10 reasons why the Govt should support SOP 123

Here are the top 10 reasons why the Government should support SOP 123 to replace the problematic “as such” proviso in the Patents Bill:

1. The current “as such” wording fails to exclude software patents

The Government claims that the current Patents Bill will exclude software patents. But a top QC has confirmed that it fails to do that – instead computer programs will remain patentable, except in specific circumstances. If the Government does still intend to exclude software patents – as it claims – then the “as such” proviso must go.

Update: intellectual property expert Doug Calhoun has confirmed this: “The effect of the [as such] exclusion is that there is no real change in the law.”

2. It will be hailed by the local IT industry

Well over 1,000 (and counting) software developers and supporters back SOP 123 (which implements the wording requested in the petition), including New Zealand’s two largest software exporters – Jade and Orion Health – and personnel from other leading kiwi firms such as Xero. Supporting SOP 123 to clearly exclude software patents (as the Government says is intended) will be hailed by this valuable – and well connected – community.

3. It is consistent with the Commerce Committee’s unanimous recommendations

The Commerce Committee was unanimous and clear: computer programs should be excluded from patentability. They certainly did not recommend to “effectively allow the patentability of computer programs except where these have no technical effect”, which is what a top QC says will occur under the current Bill. SOP 123, on the other hand, is consistent with the Commerce Committee’s intentions, as it clearly excludes software patents.

4. It is consistent with the Minister’s own words

Commerce Minister Craig Foss said the “as such” change to the Patents Bill was to exclude software patents but ensure that:

“inventions that make use of embedded computer programs will be patentable.”

We now know that “as such” will have a different effect. But SOP 123 will achieve the Minister’s stated intention, and uses words almost identical to the Minister’s own:

Subsection (1) does not prevent an invention that makes use of an embedded computer program from being patentable.

SOP 123 therefore achieves the Minister’s intention, consistent with his own words.

5. It is consistent with the Government’s previous statements

Prior to the introduction of the “as such” proviso, the Government had on many occasions confirmed that the Commerce Committee’s unanimous recommendation had been accepted. But the introduction of the “as such” proviso reverses this position by allowing software patents to continue. SOP 123 brings the Bill back to consistency with the Government’s previous statements, by actually excluding software patents.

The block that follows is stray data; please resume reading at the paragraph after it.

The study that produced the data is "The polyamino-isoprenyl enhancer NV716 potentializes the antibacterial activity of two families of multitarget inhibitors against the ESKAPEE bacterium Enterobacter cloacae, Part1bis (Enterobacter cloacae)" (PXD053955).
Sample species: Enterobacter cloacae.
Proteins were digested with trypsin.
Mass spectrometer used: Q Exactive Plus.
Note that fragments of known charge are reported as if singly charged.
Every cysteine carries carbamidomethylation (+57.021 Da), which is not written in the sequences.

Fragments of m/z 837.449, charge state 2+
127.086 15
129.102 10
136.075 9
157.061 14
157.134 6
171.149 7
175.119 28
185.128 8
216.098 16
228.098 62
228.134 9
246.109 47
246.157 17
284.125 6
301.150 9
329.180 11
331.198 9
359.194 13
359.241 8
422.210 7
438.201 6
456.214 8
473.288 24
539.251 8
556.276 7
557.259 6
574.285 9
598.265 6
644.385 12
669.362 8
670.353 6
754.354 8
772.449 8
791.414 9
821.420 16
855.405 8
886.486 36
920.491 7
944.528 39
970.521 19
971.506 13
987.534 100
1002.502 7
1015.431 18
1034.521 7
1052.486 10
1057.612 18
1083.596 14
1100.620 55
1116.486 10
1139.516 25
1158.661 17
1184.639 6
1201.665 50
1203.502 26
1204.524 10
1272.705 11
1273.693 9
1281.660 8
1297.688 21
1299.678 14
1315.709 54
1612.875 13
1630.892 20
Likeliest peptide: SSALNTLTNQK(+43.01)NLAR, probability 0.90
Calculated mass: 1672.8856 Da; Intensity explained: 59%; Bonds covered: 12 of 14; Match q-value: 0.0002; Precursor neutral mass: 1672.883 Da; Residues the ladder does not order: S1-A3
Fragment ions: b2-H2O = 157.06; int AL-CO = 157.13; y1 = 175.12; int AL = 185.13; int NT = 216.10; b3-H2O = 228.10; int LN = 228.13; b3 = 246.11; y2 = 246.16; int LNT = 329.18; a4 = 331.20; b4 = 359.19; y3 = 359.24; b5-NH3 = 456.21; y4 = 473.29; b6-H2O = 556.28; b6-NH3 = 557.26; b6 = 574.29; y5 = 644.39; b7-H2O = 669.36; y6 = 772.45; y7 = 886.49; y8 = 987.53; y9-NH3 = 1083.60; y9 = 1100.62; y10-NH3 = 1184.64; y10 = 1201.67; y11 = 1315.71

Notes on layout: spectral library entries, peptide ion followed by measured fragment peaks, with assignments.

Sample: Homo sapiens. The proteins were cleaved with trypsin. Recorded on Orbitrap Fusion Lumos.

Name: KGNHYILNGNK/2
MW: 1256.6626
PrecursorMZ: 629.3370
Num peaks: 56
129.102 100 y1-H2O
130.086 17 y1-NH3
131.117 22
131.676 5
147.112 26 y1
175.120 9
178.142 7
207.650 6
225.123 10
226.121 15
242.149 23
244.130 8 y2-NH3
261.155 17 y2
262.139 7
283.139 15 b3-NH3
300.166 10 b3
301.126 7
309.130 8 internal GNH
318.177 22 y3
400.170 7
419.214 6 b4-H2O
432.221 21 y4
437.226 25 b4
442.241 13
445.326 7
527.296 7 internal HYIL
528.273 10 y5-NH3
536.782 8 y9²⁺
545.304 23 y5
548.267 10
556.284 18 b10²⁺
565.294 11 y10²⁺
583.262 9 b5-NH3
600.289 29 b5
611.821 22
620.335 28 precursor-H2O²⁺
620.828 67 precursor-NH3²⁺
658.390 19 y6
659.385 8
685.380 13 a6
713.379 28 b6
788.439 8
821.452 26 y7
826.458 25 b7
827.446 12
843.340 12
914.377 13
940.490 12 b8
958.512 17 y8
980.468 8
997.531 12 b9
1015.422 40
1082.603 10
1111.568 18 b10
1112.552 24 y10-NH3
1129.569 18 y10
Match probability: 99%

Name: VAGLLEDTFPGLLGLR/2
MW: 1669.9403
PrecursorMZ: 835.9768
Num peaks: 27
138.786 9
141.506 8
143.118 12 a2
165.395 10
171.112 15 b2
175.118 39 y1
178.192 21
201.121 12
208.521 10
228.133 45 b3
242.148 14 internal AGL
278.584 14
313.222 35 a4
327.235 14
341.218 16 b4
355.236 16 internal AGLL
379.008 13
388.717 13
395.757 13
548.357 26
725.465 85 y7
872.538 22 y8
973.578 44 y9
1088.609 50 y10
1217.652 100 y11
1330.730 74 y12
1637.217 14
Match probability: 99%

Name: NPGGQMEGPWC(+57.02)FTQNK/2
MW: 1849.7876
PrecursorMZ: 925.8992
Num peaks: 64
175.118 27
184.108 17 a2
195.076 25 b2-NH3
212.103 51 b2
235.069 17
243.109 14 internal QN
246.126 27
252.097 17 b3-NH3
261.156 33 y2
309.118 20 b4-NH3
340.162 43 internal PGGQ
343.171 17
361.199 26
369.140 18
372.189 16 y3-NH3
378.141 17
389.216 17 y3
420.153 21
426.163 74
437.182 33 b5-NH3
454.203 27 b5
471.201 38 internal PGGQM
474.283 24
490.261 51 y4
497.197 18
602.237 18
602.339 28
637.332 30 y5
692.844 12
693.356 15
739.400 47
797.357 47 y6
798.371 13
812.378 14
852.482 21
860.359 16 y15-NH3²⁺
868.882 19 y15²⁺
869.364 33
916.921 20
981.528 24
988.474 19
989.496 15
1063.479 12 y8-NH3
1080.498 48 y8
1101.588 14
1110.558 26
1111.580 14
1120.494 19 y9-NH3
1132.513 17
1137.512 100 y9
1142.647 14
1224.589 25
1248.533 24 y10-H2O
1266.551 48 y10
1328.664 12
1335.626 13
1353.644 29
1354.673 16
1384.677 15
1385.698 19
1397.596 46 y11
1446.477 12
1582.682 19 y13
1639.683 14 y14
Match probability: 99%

6. It is a plain-English improvement to the convoluted and problematic “as such” proviso

The “as such” proviso has proven controversial in Europe, controversial between New Zealand and Australian patent attorneys, and has even been described as having an “ambiguous nature” by the World Intellectual Property Organisation (WIPO) itself. Is that what we want in the Patents Act?

In contrast, SOP 123 is plain-English, based on the Minister’s own clear words,  unambiguous, and widely supported by the IT industry.

7. It raises no issues under TRIPS

MED has confirmed that no software patent exclusion, anywhere in the world and in any form, had ever caused TRIPS problems, despite 64 countries excluding software from patentable subject matter.

8. It costs nothing, only clarifies

Kiwi software developers do not ask for much. They don’t ask for subsidies or tax breaks, or cause political headaches with pollution, etc. The one time the IT industry asks the Government for something, it is to clarify one sentence in a Bill to ensure an outcome the Government says it wants anyway.

This is a very small and reasonable ask, from a very important and valuable industry. Will the Government listen?

9. It will give the Patents Bill broad support in the House

The Patents Bill has mostly enjoyed broad support in the House, and so it should. The controversy over the late “as such” change is simply because it will fail to do what it claims to do. SOP 123 will clarify this and result in a better law. This is all that is required for the Bill to regain broad support for its third reading.

10. There is no “politics” in it

This change is about clear law. It simply seeks to fix one sentence in the Bill that currently fails to achieve what it is supposed to achieve. This should not be controversial. Clear law is not a political issue, and there is no reason for legislators not to support SOP 123 to achieve better law.